As for the Paladin/Cleric/Fighter-sorc/monk-wizard being a holy crusader... why does this system stop you from doing that? In a home game I played a NE wizard that followed Norgorber to the point of living and abiding by the code that his anti-paladin's are supposed to follow. He upheld the tenets, offered sacrifices, abided by...

I just commented on the fighter exclusive jump attack so I will just comment on the crusader concept comment.

The changes for Pathfinder 2, specifically arbitrarily assigning generic abilities to classes, doesn't stop you from varying how you build your concept, but it is worse at giving you options to do so than the systems that came before it.

This also works in the other direction. Am I going to have fewer options for developing a class because certain abilities are either forced on a class or restricted for that class? For example, if I make a paladin, am I going to forced to use a sword and shield to be able to use all of my class abilities? Am I going to be able to focus on two-handed weapons, dual wielding, or archery instead without having useless abilities on my sheet? (A shield-specific ability that was an option I did not choose would be fine.)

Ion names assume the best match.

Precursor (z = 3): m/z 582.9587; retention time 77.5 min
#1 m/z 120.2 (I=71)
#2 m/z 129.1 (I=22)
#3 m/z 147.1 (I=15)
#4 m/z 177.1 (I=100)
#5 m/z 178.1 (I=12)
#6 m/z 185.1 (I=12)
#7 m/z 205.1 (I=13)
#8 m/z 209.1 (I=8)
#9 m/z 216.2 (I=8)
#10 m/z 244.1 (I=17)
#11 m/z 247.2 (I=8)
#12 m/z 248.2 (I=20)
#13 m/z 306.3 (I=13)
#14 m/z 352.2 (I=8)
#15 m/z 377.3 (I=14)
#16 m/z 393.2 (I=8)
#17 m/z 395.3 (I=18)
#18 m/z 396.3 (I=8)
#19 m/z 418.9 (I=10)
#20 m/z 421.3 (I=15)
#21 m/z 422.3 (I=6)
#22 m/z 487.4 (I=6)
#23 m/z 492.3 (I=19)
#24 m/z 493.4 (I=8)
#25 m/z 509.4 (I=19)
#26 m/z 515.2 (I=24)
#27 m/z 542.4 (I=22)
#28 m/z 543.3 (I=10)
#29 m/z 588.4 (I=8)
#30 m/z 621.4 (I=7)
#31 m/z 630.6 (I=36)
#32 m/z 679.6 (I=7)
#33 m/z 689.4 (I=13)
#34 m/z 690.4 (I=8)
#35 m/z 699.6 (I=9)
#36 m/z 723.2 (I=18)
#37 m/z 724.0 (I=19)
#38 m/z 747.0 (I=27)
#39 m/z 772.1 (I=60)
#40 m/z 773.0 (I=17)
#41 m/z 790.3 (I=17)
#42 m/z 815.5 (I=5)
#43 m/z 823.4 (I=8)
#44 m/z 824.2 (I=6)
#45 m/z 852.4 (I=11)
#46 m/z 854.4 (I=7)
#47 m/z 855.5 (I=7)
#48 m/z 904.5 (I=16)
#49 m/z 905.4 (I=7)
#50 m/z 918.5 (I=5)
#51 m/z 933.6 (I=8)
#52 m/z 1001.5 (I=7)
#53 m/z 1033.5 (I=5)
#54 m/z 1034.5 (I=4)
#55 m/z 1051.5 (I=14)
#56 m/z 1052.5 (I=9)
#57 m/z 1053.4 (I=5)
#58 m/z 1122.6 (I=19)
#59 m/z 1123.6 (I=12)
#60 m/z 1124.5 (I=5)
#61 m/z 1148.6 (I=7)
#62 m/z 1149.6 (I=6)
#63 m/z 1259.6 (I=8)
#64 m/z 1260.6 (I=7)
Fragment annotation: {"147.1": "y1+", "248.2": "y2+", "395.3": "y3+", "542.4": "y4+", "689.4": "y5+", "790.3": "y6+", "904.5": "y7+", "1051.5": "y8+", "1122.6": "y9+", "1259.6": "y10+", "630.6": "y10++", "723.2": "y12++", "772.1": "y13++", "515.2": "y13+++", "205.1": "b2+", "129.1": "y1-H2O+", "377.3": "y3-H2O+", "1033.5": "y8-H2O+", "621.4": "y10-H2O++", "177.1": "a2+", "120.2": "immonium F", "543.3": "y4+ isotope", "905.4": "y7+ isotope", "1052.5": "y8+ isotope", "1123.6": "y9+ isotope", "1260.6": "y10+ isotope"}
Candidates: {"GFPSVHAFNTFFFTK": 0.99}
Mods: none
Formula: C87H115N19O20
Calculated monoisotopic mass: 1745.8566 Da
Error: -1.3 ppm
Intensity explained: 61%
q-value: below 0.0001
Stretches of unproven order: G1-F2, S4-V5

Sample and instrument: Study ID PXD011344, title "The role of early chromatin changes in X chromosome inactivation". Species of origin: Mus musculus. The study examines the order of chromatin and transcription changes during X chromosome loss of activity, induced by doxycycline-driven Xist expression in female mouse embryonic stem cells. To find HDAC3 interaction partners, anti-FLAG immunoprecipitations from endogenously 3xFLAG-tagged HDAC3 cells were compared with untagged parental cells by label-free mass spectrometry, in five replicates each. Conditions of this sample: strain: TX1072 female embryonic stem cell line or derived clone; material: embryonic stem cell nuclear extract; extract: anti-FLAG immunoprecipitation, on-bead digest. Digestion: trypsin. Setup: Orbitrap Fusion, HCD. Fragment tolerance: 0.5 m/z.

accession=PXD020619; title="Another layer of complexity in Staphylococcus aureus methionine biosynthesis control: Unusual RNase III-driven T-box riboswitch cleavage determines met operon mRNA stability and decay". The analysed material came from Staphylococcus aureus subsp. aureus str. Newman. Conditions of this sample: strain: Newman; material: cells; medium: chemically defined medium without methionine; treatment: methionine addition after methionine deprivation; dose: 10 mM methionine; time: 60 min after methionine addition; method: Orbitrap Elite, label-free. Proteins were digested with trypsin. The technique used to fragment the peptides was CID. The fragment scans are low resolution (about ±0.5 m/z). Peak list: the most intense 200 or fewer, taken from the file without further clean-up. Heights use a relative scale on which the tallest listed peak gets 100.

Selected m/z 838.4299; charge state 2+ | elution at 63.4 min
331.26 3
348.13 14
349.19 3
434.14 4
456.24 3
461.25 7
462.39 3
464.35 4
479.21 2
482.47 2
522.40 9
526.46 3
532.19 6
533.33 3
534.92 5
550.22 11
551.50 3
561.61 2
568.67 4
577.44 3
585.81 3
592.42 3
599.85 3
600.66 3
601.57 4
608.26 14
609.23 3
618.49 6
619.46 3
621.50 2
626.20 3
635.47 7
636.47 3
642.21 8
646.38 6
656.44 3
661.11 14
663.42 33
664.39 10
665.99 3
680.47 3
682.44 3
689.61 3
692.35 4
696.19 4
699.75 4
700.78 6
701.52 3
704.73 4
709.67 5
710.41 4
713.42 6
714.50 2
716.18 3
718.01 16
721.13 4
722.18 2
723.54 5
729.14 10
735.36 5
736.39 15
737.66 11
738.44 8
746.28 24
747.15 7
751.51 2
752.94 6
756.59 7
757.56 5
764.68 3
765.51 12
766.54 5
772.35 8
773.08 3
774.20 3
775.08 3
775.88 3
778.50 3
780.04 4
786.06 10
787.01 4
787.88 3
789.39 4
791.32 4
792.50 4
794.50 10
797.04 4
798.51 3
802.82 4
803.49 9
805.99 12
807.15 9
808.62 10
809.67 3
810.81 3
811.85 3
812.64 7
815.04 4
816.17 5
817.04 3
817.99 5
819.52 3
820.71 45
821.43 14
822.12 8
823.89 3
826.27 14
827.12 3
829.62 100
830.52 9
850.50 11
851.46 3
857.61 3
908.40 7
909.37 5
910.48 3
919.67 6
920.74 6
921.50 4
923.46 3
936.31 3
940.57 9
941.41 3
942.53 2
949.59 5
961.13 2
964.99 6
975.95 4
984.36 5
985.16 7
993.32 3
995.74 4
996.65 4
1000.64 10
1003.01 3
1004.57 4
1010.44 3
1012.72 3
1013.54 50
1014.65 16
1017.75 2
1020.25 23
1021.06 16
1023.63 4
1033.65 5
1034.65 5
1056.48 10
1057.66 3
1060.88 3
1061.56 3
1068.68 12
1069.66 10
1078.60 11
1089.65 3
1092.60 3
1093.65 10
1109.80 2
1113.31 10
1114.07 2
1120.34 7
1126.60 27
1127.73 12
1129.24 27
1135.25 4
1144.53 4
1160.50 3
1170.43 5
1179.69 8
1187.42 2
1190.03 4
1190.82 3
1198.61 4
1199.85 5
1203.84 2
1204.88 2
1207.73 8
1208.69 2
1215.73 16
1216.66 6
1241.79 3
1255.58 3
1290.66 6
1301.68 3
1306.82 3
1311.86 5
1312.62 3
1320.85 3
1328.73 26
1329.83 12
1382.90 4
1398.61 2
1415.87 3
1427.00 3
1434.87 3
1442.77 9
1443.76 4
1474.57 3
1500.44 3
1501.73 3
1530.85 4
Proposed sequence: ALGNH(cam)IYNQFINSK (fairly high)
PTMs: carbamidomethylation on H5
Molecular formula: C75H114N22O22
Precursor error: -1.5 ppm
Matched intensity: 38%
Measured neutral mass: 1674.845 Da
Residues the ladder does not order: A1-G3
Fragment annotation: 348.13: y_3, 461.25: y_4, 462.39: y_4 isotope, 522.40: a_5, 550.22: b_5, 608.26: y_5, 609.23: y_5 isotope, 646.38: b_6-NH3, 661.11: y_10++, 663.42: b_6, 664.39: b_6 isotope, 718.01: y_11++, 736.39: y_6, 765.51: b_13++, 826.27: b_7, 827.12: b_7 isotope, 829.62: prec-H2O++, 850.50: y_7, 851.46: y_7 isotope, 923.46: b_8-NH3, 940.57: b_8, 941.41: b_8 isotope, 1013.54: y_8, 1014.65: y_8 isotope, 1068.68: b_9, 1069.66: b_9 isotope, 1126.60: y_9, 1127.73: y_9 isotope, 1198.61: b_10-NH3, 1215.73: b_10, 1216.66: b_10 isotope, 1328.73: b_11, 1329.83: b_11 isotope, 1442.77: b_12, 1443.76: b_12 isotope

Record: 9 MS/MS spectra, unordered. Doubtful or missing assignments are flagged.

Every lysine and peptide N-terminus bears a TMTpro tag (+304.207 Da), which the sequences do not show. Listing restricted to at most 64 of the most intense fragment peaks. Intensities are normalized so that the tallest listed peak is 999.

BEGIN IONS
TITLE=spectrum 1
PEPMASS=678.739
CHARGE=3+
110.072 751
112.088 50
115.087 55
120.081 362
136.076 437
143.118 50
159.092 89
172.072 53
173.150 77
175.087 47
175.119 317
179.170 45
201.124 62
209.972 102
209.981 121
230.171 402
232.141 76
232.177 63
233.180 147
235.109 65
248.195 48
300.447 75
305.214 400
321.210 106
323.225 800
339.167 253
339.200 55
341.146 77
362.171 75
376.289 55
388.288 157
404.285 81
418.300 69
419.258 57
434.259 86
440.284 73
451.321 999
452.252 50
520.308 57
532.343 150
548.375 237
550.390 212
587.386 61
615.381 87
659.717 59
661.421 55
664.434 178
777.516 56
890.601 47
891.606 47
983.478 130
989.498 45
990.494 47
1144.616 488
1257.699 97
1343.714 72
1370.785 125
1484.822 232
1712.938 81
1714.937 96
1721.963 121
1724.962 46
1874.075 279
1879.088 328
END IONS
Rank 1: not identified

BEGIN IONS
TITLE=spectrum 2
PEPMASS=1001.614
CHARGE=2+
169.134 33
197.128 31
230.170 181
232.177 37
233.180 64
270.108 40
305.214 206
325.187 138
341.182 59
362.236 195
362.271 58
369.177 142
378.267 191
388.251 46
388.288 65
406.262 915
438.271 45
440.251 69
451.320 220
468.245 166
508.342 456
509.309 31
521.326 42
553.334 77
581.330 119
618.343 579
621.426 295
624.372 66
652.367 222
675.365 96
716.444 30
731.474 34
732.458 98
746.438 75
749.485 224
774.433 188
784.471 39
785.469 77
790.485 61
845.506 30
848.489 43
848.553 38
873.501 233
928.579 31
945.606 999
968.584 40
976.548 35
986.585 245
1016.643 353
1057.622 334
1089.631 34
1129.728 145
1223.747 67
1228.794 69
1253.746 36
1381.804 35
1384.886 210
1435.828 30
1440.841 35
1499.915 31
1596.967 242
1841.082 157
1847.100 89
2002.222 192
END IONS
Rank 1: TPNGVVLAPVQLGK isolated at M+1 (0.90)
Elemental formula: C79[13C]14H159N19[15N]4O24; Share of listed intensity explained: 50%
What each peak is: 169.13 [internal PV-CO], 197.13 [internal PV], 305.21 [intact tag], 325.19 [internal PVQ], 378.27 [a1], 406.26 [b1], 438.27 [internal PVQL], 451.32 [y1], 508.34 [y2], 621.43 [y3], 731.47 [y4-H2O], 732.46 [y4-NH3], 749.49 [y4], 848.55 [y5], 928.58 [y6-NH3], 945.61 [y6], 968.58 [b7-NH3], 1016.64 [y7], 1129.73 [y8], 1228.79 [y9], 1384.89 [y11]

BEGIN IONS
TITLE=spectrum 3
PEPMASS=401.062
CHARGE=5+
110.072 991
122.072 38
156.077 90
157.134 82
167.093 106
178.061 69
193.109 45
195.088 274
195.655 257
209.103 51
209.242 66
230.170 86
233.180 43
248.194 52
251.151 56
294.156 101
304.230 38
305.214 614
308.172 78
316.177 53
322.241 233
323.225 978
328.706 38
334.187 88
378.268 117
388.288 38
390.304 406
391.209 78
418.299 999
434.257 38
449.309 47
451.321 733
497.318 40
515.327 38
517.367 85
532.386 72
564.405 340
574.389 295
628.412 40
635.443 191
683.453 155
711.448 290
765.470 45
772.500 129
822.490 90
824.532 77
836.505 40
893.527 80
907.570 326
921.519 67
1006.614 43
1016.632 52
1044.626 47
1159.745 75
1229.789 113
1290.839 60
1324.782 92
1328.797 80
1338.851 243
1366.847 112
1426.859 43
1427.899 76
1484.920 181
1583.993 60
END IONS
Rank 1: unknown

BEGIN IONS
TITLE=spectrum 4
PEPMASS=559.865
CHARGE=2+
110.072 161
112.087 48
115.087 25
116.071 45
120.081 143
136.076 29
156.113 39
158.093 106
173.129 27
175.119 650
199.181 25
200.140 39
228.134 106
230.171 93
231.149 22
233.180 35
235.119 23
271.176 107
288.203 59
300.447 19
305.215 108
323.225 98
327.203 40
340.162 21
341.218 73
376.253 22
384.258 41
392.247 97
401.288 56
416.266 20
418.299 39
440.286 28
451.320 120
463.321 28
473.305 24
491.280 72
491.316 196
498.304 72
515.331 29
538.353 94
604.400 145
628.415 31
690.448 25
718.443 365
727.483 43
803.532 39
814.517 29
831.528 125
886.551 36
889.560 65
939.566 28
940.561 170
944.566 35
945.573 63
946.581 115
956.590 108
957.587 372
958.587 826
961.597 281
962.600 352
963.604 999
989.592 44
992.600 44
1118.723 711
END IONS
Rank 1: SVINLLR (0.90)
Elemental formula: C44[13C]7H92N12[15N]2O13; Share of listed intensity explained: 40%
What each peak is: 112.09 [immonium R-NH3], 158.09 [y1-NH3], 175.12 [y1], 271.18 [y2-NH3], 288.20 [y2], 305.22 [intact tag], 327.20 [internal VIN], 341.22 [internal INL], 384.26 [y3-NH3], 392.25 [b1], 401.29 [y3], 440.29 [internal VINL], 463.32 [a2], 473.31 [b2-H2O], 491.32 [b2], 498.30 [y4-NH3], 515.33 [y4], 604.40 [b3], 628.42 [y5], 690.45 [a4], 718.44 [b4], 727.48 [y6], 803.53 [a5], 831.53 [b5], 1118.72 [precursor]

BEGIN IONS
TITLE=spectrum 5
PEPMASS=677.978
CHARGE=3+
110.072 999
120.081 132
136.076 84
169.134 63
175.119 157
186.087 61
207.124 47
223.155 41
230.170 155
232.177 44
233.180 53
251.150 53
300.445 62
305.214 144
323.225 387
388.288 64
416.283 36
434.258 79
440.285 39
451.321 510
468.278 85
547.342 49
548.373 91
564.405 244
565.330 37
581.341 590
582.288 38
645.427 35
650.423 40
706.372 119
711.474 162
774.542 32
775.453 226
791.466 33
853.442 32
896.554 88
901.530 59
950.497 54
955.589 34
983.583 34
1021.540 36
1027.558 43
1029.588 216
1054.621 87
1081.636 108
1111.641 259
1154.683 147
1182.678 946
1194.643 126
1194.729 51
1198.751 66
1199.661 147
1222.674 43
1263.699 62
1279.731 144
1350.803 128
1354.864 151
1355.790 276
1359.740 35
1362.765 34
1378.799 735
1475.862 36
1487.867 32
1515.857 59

I don’t expect paladins to be restricted like that; that is a somewhat extreme direction of what extrapolation of fighter-specific abilities.

RPG Superstar 2013 Top 32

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Smite Makes Right wrote:

Mark Seifter seems to be explicitly saying that only fighters can do this and not just by level 7 (which was part of context of the original post).